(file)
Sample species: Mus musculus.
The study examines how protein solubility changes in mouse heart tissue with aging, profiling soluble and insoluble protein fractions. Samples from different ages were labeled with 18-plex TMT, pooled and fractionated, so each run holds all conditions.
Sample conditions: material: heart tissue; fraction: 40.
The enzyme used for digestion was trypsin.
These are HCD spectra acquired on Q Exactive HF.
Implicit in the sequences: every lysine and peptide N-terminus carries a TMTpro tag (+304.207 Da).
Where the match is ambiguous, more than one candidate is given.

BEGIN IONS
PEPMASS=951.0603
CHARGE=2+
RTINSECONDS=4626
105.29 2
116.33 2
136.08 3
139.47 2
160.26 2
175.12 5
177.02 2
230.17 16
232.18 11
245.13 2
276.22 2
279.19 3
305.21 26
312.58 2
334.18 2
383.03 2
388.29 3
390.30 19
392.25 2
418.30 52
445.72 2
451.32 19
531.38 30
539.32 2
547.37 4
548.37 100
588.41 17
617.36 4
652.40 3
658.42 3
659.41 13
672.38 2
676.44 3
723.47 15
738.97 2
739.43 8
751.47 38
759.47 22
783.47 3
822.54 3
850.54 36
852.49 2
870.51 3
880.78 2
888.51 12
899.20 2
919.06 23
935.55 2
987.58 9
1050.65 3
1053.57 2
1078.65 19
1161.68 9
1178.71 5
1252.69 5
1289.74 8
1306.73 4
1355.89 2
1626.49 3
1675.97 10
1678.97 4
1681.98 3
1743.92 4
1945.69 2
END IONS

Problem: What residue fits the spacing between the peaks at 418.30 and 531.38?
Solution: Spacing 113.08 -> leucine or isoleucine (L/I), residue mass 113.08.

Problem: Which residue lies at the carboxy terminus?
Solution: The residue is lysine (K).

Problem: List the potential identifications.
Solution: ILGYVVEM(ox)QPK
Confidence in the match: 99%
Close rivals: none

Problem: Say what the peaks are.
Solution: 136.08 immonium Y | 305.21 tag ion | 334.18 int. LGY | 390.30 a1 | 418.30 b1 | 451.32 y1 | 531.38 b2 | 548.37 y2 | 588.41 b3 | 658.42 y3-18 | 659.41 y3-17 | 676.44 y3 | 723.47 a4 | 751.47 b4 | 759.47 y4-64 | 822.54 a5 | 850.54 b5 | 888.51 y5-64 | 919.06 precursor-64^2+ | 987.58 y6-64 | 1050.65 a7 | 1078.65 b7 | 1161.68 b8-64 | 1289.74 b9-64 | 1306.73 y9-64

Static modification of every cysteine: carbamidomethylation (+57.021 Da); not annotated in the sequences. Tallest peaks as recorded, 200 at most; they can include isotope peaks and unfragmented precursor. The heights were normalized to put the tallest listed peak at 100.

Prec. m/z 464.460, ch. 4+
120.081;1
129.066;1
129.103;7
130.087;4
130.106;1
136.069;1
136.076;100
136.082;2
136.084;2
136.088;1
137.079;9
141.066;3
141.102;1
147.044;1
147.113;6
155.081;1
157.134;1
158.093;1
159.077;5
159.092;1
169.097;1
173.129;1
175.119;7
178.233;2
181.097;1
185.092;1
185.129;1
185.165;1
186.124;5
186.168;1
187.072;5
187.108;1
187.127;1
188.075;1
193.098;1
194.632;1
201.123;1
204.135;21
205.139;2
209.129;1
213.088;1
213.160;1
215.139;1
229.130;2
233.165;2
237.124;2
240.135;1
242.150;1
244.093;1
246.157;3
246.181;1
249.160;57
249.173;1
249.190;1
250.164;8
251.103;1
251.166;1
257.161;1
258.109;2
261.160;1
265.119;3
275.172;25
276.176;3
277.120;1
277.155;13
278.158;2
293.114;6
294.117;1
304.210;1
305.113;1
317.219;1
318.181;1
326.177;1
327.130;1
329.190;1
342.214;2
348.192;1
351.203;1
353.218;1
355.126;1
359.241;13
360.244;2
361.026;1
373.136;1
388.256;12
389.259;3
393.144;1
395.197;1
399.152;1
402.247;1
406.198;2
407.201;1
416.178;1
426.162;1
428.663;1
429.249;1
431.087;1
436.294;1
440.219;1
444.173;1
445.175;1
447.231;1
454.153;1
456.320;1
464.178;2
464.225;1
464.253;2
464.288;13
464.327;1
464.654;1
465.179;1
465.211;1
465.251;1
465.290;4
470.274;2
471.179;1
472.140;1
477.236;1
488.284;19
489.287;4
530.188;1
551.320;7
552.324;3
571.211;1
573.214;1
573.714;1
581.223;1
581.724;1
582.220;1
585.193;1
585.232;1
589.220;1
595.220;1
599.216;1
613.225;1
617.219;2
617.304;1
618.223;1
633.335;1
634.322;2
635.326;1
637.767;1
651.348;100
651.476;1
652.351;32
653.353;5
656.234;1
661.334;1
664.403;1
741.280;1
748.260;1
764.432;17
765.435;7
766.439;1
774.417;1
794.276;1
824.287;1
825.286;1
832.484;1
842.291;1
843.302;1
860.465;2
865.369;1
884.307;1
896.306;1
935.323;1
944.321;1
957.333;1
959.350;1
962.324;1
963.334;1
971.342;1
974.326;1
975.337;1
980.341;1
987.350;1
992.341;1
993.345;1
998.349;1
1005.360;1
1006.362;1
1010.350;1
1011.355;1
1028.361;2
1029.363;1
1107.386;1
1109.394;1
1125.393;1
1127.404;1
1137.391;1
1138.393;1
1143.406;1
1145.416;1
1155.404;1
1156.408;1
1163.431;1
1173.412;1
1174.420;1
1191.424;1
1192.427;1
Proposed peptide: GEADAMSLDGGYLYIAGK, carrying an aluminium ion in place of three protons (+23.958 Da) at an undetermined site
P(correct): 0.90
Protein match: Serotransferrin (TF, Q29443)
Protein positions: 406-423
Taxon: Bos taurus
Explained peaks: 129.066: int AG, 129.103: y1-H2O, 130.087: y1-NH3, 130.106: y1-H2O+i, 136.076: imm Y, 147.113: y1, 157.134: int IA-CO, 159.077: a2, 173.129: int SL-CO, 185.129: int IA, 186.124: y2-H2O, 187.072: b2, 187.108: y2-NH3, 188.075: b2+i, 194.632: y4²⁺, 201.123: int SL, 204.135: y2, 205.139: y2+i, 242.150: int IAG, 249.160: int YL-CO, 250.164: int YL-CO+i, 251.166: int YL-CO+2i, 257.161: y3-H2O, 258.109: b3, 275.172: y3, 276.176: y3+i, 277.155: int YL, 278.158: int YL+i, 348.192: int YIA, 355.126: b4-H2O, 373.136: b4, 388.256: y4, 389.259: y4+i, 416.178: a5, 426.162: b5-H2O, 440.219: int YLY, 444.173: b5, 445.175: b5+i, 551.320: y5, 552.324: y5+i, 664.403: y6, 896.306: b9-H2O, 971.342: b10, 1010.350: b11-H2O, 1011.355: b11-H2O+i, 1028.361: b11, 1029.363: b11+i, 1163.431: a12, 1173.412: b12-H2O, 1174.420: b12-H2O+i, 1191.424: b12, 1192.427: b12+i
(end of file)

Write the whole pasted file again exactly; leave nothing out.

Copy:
Sample species: Mus musculus.
The study examines how protein solubility changes in mouse heart tissue with aging, profiling soluble and insoluble protein fractions. Samples from different ages were labeled with 18-plex TMT, pooled and fractionated, so each run holds all conditions.
Sample conditions: material: heart tissue; fraction: 40.
The enzyme used for digestion was trypsin.
These are HCD spectra acquired on Q Exactive HF.
Implicit in the sequences: every lysine and peptide N-terminus carries a TMTpro tag (+304.207 Da).
Where the match is ambiguous, more than one candidate is given.

BEGIN IONS
PEPMASS=951.0603
CHARGE=2+
RTINSECONDS=4626
105.29 2
116.33 2
136.08 3
139.47 2
160.26 2
175.12 5
177.02 2
230.17 16
232.18 11
245.13 2
276.22 2
279.19 3
305.21 26
312.58 2
334.18 2
383.03 2
388.29 3
390.30 19
392.25 2
418.30 52
445.72 2
451.32 19
531.38 30
539.32 2
547.37 4
548.37 100
588.41 17
617.36 4
652.40 3
658.42 3
659.41 13
672.38 2
676.44 3
723.47 15
738.97 2
739.43 8
751.47 38
759.47 22
783.47 3
822.54 3
850.54 36
852.49 2
870.51 3
880.78 2
888.51 12
899.20 2
919.06 23
935.55 2
987.58 9
1050.65 3
1053.57 2
1078.65 19
1161.68 9
1178.71 5
1252.69 5
1289.74 8
1306.73 4
1355.89 2
1626.49 3
1675.97 10
1678.97 4
1681.98 3
1743.92 4
1945.69 2
END IONS

Problem: What residue fits the spacing between the peaks at 418.30 and 531.38?
Solution: Spacing 113.08 -> leucine or isoleucine (L/I), residue mass 113.08.

Problem: Which residue lies at the carboxy terminus?
Solution: The residue is lysine (K).

Problem: List the potential identifications.
Solution: ILGYVVEM(ox)QPK
Confidence in the match: 99%
Close rivals: none

Problem: Say what the peaks are.
Solution: 136.08 immonium Y | 305.21 tag ion | 334.18 int. LGY | 390.30 a1 | 418.30 b1 | 451.32 y1 | 531.38 b2 | 548.37 y2 | 588.41 b3 | 658.42 y3-18 | 659.41 y3-17 | 676.44 y3 | 723.47 a4 | 751.47 b4 | 759.47 y4-64 | 822.54 a5 | 850.54 b5 | 888.51 y5-64 | 919.06 precursor-64^2+ | 987.58 y6-64 | 1050.65 a7 | 1078.65 b7 | 1161.68 b8-64 | 1289.74 b9-64 | 1306.73 y9-64

Static modification of every cysteine: carbamidomethylation (+57.021 Da); not annotated in the sequences. Tallest peaks as recorded, 200 at most; they can include isotope peaks and unfragmented precursor. The heights were normalized to put the tallest listed peak at 100.

Prec. m/z 464.460, ch. 4+
120.081;1
129.066;1
129.103;7
130.087;4
130.106;1
136.069;1
136.076;100
136.082;2
136.084;2
136.088;1
137.079;9
141.066;3
141.102;1
147.044;1
147.113;6
155.081;1
157.134;1
158.093;1
159.077;5
159.092;1
169.097;1
173.129;1
175.119;7
178.233;2
181.097;1
185.092;1
185.129;1
185.165;1
186.124;5
186.168;1
187.072;5
187.108;1
187.127;1
188.075;1
193.098;1
194.632;1
201.123;1
204.135;21
205.139;2
209.129;1
213.088;1
213.160;1
215.139;1
229.130;2
233.165;2
237.124;2
240.135;1
242.150;1
244.093;1
246.157;3
246.181;1
249.160;57
249.173;1
249.190;1
250.164;8
251.103;1
251.166;1
257.161;1
258.109;2
261.160;1
265.119;3
275.172;25
276.176;3
277.120;1
277.155;13
278.158;2
293.114;6
294.117;1
304.210;1
305.113;1
317.219;1
318.181;1
326.177;1
327.130;1
329.190;1
342.214;2
348.192;1
351.203;1
353.218;1
355.126;1
359.241;13
360.244;2
361.026;1
373.136;1
388.256;12
389.259;3
393.144;1
395.197;1
399.152;1
402.247;1
406.198;2
407.201;1
416.178;1
426.162;1
428.663;1
429.249;1
431.087;1
436.294;1
440.219;1
444.173;1
445.175;1
447.231;1
454.153;1
456.320;1
464.178;2
464.225;1
464.253;2
464.288;13
464.327;1
464.654;1
465.179;1
465.211;1
465.251;1
465.290;4
470.274;2
471.179;1
472.140;1
477.236;1
488.284;19
489.287;4
530.188;1
551.320;7
552.324;3
571.211;1
573.214;1
573.714;1
581.223;1
581.724;1
582.220;1
585.193;1
585.232;1
589.220;1
595.220;1
599.216;1
613.225;1
617.219;2
617.304;1
618.223;1
633.335;1
634.322;2
635.326;1
637.767;1
651.348;100
651.476;1
652.351;32
653.353;5
656.234;1
661.334;1
664.403;1
741.280;1
748.260;1
764.432;17
765.435;7
766.439;1
774.417;1
794.276;1
824.287;1
825.286;1
832.484;1
842.291;1
843.302;1
860.465;2
865.369;1
884.307;1
896.306;1
935.323;1
944.321;1
957.333;1
959.350;1
962.324;1
963.334;1
971.342;1
974.326;1
975.337;1
980.341;1
987.350;1
992.341;1
993.345;1
998.349;1
1005.360;1
1006.362;1
1010.350;1
1011.355;1
1028.361;2
1029.363;1
1107.386;1
1109.394;1
1125.393;1
1127.404;1
1137.391;1
1138.393;1
1143.406;1
1145.416;1
1155.404;1
1156.408;1
1163.431;1
1173.412;1
1174.420;1
1191.424;1
1192.427;1
Proposed peptide: GEADAMSLDGGYLYIAGK, carrying an aluminium ion in place of three protons (+23.958 Da) at an undetermined site
P(correct): 0.90
Protein match: Serotransferrin (TF, Q29443)
Protein positions: 406-423
Taxon: Bos taurus
Explained peaks: 129.066: int AG, 129.103: y1-H2O, 130.087: y1-NH3, 130.106: y1-H2O+i, 136.076: imm Y, 147.113: y1, 157.134: int IA-CO, 159.077: a2, 173.129: int SL-CO, 185.129: int IA, 186.124: y2-H2O, 187.072: b2, 187.108: y2-NH3, 188.075: b2+i, 194.632: y4²⁺, 201.123: int SL, 204.135: y2, 205.139: y2+i, 242.150: int IAG, 249.160: int YL-CO, 250.164: int YL-CO+i, 251.166: int YL-CO+2i, 257.161: y3-H2O, 258.109: b3, 275.172: y3, 276.176: y3+i, 277.155: int YL, 278.158: int YL+i, 348.192: int YIA, 355.126: b4-H2O, 373.136: b4, 388.256: y4, 389.259: y4+i, 416.178: a5, 426.162: b5-H2O, 440.219: int YLY, 444.173: b5, 445.175: b5+i, 551.320: y5, 552.324: y5+i, 664.403: y6, 896.306: b9-H2O, 971.342: b10, 1010.350: b11-H2O, 1011.355: b11-H2O+i, 1028.361: b11, 1029.363: b11+i, 1163.431: a12, 1173.412: b12-H2O, 1174.420: b12-H2O+i, 1191.424: b12, 1192.427: b12+i